Planning For a Graduate’s Future – Redux

Gentle Readers,

It is graduation season again, and another family member is finishing high school. This time the plan is to stay in the family home until college starts. I like to not play favorites with siblings, so I am getting her almost the exact same set of books that I got him last year. One small deviation to account for the differences in their characters.

I decided to stick with the perennial favorite, “The Millionaire Next Door.” She plans on a high-paying career, but I think the stealth wealth envisioned here could help her stay on course no matter what happens.

Her personality is very different from her brother and I think she’ll be best served by the framework in “The Money Book for the Young, Fabulous & Broke.” That will be on top of her present-stack.

I don’t think she would even read the one I was least sure of for her brother, so I did not buy her it. I don’t want to waste her bookshelf space. She plans on being pre-med. That shelf-space is precious.

She believes in deep thought, supposedly, and I got her the esoteric one, too, “Early Retirement Extreme.” I suspect she won’t touch this either.

The deviation for her was “Truth & Beauty: A Friendship.” I loved this biography and think that many women with deep but fraught friendships could benefit from seeing one displayed in all of its gory richness. Patchett is one of my favorite living authors and this was helpful and painful to read during a particular time in my life. I think this family member may understand my twenties better from reading this. Perhaps not. I hope that she navigates relationships in a far healthier way.

Unlike her brother, I think traditional education is the current best route for her. I think she will flourish in college in a way her brother never would. Maybe I’ll buy a textbook for her? Or leave that to her parents…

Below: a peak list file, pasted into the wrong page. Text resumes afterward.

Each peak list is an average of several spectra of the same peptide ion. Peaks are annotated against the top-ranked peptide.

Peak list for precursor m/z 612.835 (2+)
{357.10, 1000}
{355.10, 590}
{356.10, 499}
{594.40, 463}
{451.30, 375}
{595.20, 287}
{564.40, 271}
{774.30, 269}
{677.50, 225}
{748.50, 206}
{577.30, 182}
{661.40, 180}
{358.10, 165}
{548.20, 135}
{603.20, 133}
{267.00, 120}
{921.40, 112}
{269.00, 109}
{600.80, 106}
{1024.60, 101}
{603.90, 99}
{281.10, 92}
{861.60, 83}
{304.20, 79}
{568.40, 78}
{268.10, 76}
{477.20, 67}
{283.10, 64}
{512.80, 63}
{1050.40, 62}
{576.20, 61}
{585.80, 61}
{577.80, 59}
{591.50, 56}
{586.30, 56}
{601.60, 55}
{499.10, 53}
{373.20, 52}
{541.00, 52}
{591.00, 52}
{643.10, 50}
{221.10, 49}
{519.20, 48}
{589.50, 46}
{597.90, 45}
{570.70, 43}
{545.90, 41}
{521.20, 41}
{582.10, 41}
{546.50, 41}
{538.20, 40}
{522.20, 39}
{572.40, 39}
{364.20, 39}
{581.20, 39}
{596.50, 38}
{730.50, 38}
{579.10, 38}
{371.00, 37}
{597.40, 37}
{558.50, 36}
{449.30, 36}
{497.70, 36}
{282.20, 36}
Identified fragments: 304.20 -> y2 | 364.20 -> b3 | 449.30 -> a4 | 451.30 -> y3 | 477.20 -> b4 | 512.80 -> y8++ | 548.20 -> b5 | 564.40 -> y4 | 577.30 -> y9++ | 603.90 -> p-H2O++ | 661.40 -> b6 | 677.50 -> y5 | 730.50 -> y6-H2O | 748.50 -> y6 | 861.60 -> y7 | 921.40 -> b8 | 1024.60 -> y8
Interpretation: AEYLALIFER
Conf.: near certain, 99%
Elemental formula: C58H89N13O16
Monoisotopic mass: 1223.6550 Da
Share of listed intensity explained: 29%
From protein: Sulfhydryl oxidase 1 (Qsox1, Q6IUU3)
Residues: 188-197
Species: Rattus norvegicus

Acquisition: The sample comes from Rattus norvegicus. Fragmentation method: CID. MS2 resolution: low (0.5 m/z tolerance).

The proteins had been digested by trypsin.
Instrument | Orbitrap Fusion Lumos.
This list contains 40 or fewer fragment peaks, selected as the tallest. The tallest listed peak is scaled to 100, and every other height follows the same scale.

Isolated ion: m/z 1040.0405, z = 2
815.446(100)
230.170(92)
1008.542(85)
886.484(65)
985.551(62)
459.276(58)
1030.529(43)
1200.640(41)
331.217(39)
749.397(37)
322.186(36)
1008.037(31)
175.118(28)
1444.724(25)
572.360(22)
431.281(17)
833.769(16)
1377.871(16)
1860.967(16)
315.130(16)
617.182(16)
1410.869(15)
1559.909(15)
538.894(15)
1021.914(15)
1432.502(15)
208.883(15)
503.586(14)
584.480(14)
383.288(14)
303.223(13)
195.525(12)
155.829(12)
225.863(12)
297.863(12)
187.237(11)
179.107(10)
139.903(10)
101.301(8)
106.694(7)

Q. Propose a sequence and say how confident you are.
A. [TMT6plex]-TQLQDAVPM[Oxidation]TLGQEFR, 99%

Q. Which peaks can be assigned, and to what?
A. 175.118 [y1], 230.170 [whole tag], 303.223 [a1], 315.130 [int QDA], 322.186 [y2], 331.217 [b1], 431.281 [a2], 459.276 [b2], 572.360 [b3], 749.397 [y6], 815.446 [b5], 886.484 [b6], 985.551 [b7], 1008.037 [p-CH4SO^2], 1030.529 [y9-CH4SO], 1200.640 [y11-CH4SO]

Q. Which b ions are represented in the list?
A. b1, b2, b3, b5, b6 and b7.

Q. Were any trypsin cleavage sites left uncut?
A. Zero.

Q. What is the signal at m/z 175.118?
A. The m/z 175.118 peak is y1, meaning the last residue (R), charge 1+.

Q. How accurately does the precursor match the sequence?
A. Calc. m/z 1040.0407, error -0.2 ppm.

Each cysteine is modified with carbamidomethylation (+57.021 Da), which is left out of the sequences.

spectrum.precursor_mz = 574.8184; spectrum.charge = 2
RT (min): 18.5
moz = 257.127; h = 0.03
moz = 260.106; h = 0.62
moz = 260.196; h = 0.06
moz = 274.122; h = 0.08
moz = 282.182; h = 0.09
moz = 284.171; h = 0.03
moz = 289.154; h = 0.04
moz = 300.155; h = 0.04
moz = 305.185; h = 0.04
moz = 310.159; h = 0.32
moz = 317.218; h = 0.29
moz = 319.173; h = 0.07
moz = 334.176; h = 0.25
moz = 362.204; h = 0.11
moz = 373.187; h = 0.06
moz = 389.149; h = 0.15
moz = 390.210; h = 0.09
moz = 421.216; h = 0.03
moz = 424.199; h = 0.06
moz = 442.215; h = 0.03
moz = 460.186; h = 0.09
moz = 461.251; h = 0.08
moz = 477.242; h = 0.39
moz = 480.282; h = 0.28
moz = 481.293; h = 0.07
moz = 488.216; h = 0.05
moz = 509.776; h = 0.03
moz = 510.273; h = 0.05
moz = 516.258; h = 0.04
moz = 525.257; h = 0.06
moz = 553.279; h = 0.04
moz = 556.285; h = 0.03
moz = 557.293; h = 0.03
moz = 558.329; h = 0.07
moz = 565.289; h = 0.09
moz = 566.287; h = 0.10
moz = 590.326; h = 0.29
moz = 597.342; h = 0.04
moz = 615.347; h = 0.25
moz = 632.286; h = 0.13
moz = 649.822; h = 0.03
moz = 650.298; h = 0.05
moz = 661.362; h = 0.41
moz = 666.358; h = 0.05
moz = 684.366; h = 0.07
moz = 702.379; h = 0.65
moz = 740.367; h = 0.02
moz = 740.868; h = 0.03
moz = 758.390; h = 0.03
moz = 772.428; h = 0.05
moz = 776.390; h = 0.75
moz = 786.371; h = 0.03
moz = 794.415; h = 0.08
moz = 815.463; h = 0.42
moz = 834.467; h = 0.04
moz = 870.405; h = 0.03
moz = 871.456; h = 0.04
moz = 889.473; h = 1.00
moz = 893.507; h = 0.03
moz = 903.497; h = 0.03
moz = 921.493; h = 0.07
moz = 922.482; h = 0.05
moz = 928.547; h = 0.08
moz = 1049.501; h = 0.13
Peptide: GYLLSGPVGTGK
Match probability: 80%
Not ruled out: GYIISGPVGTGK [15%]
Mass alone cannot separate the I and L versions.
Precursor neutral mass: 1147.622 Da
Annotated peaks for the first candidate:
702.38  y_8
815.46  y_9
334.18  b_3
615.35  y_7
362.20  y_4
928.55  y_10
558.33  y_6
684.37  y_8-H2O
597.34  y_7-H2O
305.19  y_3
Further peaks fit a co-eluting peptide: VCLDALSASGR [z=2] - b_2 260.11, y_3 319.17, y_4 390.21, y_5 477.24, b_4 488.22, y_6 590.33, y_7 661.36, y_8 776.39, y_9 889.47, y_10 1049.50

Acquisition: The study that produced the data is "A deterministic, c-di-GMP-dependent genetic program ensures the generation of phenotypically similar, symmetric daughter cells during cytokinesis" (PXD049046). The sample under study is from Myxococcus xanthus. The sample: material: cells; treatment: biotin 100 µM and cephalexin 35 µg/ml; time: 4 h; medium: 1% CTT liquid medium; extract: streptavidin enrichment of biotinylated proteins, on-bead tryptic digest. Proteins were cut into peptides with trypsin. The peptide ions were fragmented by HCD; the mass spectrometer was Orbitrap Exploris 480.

What do wish you had read at 18?

Author: ZJ Thorne

Lesbian on the path to Financial Freedom

  • Emily Nance Jividen

    Suze Orman’s probably a great place to start, so glad to see it on top of the stack. Although I’m not sure I would have actually read it at 18, it would have helped me a ton to avoid some mistakes that weighed me down through my 20s.

    • I know her brother hasn’t read the ones he received last year. I hope that planting seeds will eventually get some water.

  • While not a book, since she is premed I’d probably point her to White Coat Investor blog or Physician on Fire…maybe those bloggers have written books, I don’t know. The first personal finance book I read was the Automatic Millionaire right after college. It really stuck with me because the words automatic and millionaire didn’t seem to fit together. But I learned that starting investing early and consistently contributing into the stock market will make you a millionaire…just let the magic of compounding work for you.

    • I don’t want to overwhelm her with high-level posts yet. If I go too hard she might reject out of pique. I’ll definitely keep them in mind for later.